Remarkably, Modern Family is one of ABC's highest-rated shows, frequently rating as American TV's top scripted series among adults under 50. The show has won Emmy Awards for outstanding comedy series, outstanding supporting actor and actress in a comedy series, and outstanding writing and directing for a comedy series. Not bad for a day's work, but is this type of program in anyone's best interests, spiritually speaking?

While many are unaware of or do not care about it, it's vital for us to understand that there is a war going on for the control of your mind and the minds of your children, much of it being waged on television. And central to it is the perilous battle over the God-ordained institution of marriage and family.

Continue by clicking on the link. .

Have a great week and thanks for visiting my web site!~jwa


Paul Harvey: America's Future

7/19/12 Updated

Someone sent this to me from the Net. Paul Harvey had remarkable prescience. Check it out.

All the best.~jwa


What makes a true leader?

7/4/12 Updated

There are leaders and there are leaders. Some leaders make a point out of being a leader, which disqualifies them as a good leader. Other leaders lead by getting involved with those whom they lead, think about their welfare, and try to improve their lives.

True leadership is more than being a "leader." Jesus said that if you want to be important in this life, then make up your mind to serve everyone else. How many leaders do you know that do this?

Our latest issue of the Good News magazine has a little to say about leadership (

Whether someone is digging ditches or running a nation, leadership is required. May God help us to become good and true leaders, as Jesus was while serving humankind on this earth.

May we all become more service-oriented.~jwa


Profiles of Faith: Mary & Martha - Lessons from Two Sisters

6/3/12 Updated

by Jerold Aust (From the Good News Magazine archives)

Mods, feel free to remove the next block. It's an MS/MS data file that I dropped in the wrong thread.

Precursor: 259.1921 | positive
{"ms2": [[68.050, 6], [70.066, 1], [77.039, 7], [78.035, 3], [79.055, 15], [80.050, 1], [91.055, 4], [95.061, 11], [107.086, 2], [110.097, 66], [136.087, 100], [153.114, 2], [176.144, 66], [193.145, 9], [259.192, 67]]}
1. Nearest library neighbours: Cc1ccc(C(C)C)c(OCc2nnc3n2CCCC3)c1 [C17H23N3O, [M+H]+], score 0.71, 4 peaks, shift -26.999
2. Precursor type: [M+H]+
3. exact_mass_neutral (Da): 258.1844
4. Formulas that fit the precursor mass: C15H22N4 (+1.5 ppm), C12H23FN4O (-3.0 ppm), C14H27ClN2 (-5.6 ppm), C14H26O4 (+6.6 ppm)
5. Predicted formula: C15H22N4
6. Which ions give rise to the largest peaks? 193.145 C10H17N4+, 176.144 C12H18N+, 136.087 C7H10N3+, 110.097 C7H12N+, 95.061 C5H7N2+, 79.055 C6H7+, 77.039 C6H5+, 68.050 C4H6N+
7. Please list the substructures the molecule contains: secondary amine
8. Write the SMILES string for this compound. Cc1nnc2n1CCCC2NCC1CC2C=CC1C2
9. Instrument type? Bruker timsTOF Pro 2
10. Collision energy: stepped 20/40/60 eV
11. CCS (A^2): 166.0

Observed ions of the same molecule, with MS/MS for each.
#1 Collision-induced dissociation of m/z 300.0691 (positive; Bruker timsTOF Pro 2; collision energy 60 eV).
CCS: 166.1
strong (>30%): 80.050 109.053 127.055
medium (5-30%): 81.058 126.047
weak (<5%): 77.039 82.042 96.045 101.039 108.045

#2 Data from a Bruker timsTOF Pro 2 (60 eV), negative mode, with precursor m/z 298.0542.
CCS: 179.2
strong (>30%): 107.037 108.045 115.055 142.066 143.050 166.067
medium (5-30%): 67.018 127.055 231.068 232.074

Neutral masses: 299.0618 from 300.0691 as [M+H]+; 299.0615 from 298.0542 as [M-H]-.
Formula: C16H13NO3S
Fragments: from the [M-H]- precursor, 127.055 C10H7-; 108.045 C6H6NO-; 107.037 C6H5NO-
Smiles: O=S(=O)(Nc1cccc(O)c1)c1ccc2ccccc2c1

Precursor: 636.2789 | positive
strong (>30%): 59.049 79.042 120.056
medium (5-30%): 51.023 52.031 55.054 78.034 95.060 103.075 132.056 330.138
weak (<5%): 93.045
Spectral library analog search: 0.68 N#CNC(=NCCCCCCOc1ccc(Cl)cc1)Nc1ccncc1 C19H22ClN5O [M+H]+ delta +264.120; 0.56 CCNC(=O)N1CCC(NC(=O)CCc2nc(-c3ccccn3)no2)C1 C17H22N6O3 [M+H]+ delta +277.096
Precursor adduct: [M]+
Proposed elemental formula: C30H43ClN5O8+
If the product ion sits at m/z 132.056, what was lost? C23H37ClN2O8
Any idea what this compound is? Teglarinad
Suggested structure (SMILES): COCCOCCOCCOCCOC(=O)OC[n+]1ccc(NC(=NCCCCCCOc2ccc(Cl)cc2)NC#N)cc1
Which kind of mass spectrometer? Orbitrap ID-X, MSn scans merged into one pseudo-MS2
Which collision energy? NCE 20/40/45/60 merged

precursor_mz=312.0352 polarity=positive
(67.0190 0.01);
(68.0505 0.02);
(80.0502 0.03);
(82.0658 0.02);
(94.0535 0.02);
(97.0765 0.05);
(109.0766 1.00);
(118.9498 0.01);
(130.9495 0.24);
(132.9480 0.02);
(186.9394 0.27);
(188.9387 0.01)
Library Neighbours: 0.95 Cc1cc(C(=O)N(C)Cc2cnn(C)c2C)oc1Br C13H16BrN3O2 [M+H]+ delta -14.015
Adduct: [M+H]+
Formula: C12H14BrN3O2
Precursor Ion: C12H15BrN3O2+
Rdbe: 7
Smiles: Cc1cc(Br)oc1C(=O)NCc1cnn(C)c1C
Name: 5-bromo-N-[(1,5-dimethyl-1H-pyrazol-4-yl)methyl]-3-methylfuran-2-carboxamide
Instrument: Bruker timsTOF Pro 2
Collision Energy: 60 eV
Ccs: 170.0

In a world filled with distractions, the story of Mary and Martha can help you set your life in order.

Jesus and His disciples arrived at the home of Lazarus, Mary and Martha about mealtime. It was Martha who invited them in. Nothing is said in the Bible account about the cordial greetings they exchanged, but an important lesson was recorded during that visit that should positively affect us.

Notice the exchange between Jesus and Martha: "She [Martha] had a sister called Mary, who also sat at Jesus' feet and heard His word. But Martha was distracted with much serving, and she approached Him and said, 'Lord, do You not care that my sister has left me to serve alone? Therefore tell her to help me.' And Jesus answered and said to her, 'Martha, Martha, you are worried and troubled about many things. But one thing is needed, and Mary has chosen that good part, which will not be taken from her' " (Luke 10:39-42).

Scripture doesn't record whether Jesus' response made a lasting impression on Martha's understanding, but we can hope this spiritual lesson—so inseparably linked to our priorities—will favorably impact us.

What did Mary have that Martha needed? What was the "good part" Mary chose? Why will the good part that Mary chose remain hers forever?

In a world filled with distractions, the story of Mary and Martha can help you set your life in order.

Home away from home

The Gospels record that Jesus felt comfortable in the home of Mary and Martha and their brother Lazarus. The four weren't just acquaintances; they were close friends.

Earlier, when Jesus had come to resurrect Lazarus from the dead, He showed great respect and love for Mary and Martha (John 11:3, 20-39). They spoke to Jesus as if He were a part of their immediate family. Jesus was so troubled by their anguish over their brother's death that He was moved to tears before raising Lazarus to life again (verse 33).

Luke's account also shows the closeness between Jesus and this family. "Now it happened as they went that He entered a certain village; and a certain woman named Martha welcomed Him into her house" (Luke 10:38). Jesus was at ease with Mary, Martha and Lazarus. Their home, at Bethany just outside Jerusalem, might have been considered Jesus' home away from home.

But, though Jesus felt a deep affinity for all three, their personalities and perspectives differed.

Martha's view of life

When we visit friends and relatives we have a good idea of how they think and act. Jesus was no different. He appreciated the differences among His three friends and felt comfortable enough to offer constructive advice as to their priorities.

Martha's outlook on life was quite different from Mary's. It is possible that Martha was older and that her age figured into her personality and perspective. Martha's words and actions depict her as practical and efficient. Nothing is wrong with being practical and efficient if it doesn't interfere with the more important things in life. If it does, it can become a problem. God recorded important examples for us in Scripture (1 Corinthians 10:11), so we can learn from Martha's and Mary's recorded actions.